Edinburgh,The Assembly Rooms
30 October 2003
McNeil Macleay, A.R.S.A. (c.1806-c.1878)
View on the Tay from Perth, with Kinnoull Hill beyond; and View on the Tay at North Inch, Scone Palace beyond
the latter signed and dated 'McNeil Macleay/Edinr 1842' (lower left)
oil on canvas
13 x 17¾ in. (33 x 45 cm.)
a pair (2) (2)
with Frost & Reed, London.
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Probably the former, Edinburgh, Royal Scottish Academy, 1842, no. 79, 'View near Perth with Kinnoull Hill in the distance'.
The name 'Perth' comes from the Roman 'Bertha' which derived from the Celtic 'Aber The', meaning mouth of the Tay. The city has been a Royal Burgh since the 13th Century and was a Royal residence throughout the middle ages. Perth is often refered to as the Ancient Capital of Scotland on this account. Nearby Scone is the ancient coronation site of Scottish monarchs. Kings and queens of Scotland were crowned there until the Act of Union. Today the site is marked by the early 19th Century Palace of Scone.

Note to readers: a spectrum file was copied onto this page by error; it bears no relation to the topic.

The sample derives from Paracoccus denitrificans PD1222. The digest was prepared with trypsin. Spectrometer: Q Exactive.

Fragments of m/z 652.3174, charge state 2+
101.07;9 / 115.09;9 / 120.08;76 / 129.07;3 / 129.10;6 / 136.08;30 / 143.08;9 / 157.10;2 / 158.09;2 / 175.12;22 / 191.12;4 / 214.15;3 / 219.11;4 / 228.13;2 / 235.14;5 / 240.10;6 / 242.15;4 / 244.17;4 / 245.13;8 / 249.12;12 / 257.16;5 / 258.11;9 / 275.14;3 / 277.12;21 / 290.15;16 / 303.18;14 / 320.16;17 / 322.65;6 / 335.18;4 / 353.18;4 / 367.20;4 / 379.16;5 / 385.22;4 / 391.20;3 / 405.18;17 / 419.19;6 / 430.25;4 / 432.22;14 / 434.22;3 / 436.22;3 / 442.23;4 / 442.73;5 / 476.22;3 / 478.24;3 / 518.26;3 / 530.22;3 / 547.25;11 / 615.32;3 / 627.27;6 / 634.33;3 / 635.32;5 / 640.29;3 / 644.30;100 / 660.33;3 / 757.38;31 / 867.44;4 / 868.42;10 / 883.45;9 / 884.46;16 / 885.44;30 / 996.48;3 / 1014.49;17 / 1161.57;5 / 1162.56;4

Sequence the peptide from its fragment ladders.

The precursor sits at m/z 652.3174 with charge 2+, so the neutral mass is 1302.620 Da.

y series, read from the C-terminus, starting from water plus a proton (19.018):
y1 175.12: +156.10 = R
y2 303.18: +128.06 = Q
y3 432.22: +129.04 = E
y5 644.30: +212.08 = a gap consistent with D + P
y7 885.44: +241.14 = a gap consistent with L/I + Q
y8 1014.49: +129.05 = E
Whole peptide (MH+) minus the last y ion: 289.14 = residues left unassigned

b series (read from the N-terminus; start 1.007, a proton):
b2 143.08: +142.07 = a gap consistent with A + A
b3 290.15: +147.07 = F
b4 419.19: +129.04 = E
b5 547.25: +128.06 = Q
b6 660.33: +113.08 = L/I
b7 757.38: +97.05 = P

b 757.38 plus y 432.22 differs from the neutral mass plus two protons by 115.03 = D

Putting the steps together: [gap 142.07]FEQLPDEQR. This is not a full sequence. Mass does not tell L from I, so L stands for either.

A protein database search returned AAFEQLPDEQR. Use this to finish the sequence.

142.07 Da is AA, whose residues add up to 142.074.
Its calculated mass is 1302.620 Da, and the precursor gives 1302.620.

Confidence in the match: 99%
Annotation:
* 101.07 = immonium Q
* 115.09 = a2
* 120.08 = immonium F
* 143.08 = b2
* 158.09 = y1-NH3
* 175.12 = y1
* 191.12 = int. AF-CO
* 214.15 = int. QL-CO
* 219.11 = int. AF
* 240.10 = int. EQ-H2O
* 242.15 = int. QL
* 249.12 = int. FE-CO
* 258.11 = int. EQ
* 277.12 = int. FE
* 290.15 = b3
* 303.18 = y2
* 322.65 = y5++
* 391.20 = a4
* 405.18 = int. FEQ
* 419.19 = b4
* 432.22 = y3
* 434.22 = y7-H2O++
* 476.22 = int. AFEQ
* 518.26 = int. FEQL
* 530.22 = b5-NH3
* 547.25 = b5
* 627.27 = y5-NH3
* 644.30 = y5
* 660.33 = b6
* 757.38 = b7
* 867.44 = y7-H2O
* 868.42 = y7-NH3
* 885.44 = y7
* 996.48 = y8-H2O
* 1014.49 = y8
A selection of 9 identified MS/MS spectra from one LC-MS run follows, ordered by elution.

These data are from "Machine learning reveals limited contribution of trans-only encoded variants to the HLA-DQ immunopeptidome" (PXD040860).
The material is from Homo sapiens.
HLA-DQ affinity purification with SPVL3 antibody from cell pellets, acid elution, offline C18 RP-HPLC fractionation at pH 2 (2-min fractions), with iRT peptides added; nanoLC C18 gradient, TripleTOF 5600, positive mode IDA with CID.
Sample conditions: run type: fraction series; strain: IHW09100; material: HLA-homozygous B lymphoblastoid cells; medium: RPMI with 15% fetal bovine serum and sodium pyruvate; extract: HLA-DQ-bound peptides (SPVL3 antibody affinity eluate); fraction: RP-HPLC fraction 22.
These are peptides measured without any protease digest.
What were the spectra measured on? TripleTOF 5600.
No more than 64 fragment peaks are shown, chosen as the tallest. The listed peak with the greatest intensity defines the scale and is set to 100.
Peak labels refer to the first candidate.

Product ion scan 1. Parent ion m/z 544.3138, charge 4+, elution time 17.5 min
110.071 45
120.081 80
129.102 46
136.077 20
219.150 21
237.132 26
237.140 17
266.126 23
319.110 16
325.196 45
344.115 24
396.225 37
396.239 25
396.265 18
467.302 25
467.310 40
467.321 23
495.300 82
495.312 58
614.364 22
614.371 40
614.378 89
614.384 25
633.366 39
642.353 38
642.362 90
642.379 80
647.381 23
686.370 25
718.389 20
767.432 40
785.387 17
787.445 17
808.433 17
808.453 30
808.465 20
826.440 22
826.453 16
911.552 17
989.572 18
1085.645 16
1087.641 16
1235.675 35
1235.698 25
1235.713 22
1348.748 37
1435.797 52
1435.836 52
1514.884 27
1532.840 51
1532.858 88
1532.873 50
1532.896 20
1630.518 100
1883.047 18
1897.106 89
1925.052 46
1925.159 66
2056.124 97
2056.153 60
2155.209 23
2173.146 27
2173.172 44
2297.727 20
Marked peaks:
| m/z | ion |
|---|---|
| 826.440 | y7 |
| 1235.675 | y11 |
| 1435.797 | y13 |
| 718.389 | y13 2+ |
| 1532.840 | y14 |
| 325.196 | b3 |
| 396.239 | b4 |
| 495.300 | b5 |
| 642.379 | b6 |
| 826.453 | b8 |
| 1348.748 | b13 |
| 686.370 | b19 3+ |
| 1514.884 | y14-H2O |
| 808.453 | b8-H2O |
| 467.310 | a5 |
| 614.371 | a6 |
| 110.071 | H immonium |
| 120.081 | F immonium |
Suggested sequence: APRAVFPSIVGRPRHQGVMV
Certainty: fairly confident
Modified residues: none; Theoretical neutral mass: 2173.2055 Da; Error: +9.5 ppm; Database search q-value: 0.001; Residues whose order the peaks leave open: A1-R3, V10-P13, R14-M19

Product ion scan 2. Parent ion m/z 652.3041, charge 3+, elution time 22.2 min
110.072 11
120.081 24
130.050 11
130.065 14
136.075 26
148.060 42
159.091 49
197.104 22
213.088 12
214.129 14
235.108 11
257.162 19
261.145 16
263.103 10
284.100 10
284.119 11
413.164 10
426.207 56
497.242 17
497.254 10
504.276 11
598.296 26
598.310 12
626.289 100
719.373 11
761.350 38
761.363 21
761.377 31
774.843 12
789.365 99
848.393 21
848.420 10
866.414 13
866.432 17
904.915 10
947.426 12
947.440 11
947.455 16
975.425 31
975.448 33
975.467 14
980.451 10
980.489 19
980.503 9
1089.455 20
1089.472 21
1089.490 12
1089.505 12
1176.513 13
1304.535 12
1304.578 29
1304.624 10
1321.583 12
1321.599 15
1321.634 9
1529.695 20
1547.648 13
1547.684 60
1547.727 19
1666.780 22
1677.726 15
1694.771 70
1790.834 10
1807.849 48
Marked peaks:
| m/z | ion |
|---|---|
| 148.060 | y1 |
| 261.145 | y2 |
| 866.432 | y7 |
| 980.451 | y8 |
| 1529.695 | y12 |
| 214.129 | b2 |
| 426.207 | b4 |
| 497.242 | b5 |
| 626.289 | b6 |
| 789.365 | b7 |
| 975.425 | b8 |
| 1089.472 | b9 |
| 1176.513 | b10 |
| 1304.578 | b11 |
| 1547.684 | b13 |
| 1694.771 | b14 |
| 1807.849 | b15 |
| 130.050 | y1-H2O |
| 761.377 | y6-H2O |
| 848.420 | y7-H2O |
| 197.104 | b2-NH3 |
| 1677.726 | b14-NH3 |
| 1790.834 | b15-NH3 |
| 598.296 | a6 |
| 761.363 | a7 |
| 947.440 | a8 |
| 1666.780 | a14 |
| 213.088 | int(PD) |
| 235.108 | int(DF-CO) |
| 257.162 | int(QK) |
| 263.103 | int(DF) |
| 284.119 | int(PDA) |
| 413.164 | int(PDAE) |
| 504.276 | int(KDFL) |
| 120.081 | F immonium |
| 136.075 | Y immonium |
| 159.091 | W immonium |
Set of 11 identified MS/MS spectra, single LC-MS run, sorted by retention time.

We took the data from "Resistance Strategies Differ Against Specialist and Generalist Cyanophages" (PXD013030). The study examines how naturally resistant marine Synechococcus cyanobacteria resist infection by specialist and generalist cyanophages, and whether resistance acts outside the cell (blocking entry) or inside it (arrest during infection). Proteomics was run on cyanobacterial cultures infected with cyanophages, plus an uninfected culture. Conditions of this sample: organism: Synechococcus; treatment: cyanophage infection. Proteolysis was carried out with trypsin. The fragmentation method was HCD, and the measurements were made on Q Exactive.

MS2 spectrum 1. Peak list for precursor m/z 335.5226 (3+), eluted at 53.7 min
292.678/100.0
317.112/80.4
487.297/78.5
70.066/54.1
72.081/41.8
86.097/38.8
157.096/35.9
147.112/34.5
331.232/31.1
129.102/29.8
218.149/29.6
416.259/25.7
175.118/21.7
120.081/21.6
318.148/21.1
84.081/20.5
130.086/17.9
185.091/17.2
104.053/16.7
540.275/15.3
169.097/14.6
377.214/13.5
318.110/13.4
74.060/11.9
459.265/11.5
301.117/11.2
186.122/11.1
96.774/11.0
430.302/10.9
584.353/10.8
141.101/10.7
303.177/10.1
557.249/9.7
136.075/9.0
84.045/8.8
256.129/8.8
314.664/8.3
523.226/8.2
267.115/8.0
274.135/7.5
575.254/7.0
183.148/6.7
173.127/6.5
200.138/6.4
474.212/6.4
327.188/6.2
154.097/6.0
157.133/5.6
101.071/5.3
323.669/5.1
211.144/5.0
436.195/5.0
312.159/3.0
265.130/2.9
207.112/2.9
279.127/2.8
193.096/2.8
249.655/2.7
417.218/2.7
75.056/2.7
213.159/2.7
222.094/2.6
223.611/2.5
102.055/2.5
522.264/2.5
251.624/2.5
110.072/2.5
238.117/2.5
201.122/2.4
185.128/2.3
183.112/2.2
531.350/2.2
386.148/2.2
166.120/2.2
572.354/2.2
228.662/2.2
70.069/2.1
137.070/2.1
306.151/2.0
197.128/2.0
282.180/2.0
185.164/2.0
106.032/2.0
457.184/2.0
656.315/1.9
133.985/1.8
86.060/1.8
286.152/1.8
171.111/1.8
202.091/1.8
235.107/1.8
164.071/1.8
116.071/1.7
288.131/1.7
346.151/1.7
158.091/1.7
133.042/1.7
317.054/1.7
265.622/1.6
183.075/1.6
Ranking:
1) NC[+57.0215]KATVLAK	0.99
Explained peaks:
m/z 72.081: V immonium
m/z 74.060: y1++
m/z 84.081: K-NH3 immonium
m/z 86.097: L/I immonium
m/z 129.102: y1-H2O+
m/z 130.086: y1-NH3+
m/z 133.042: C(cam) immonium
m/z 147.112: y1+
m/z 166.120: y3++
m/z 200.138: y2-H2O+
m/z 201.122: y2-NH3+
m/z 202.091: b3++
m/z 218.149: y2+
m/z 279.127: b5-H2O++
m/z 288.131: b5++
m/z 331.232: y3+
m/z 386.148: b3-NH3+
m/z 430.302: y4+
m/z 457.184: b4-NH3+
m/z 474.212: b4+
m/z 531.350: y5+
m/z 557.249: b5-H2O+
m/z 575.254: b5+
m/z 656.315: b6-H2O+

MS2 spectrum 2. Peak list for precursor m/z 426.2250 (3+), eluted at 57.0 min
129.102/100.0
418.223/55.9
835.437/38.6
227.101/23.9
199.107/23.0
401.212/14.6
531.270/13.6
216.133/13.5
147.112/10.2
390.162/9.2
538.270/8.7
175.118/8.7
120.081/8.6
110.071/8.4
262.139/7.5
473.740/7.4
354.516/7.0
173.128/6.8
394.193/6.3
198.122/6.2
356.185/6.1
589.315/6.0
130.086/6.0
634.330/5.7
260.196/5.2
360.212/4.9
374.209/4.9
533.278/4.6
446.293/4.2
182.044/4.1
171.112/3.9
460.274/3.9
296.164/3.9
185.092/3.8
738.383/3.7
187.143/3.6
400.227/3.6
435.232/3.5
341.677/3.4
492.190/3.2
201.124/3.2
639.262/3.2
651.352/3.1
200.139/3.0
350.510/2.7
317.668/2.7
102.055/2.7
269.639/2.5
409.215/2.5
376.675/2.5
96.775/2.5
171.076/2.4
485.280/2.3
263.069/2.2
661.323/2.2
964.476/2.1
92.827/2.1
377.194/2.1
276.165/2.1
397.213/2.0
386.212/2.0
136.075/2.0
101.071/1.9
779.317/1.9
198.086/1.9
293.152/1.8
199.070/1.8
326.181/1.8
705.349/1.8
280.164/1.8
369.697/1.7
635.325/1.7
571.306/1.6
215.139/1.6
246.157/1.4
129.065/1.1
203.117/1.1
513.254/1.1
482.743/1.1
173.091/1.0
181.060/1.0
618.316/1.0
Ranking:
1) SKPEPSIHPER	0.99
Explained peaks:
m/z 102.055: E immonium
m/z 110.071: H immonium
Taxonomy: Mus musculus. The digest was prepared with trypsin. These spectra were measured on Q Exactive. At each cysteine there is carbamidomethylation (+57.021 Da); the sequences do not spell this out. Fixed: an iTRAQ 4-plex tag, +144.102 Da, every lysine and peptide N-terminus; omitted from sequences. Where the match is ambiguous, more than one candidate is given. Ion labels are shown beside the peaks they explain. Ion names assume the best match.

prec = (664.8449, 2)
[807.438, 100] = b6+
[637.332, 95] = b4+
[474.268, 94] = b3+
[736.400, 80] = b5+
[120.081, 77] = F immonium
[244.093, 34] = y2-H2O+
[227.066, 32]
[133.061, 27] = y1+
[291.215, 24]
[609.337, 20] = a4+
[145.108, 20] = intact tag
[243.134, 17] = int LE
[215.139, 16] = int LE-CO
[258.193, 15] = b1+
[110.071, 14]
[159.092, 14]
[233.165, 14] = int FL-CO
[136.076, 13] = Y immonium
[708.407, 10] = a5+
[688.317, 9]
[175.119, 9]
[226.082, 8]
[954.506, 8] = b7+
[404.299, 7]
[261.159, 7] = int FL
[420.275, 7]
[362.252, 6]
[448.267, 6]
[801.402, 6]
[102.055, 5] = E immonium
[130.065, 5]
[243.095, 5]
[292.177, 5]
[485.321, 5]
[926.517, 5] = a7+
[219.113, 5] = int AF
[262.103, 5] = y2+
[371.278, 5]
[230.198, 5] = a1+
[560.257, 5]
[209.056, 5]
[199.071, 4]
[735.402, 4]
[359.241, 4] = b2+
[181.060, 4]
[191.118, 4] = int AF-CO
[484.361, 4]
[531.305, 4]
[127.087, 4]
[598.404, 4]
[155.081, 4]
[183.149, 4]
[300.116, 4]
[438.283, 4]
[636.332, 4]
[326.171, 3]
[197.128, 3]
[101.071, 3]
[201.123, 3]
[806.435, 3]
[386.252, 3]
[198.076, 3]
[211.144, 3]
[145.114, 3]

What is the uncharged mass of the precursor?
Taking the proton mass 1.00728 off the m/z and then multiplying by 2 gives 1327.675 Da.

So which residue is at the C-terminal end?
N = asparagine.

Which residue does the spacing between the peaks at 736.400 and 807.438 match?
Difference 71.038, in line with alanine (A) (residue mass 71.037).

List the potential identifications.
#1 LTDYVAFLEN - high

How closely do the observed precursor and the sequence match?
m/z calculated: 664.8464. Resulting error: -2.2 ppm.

The viewpoint in both pictures is probably taken from Old Perth Bridge, built c.1766 by James Smeatan.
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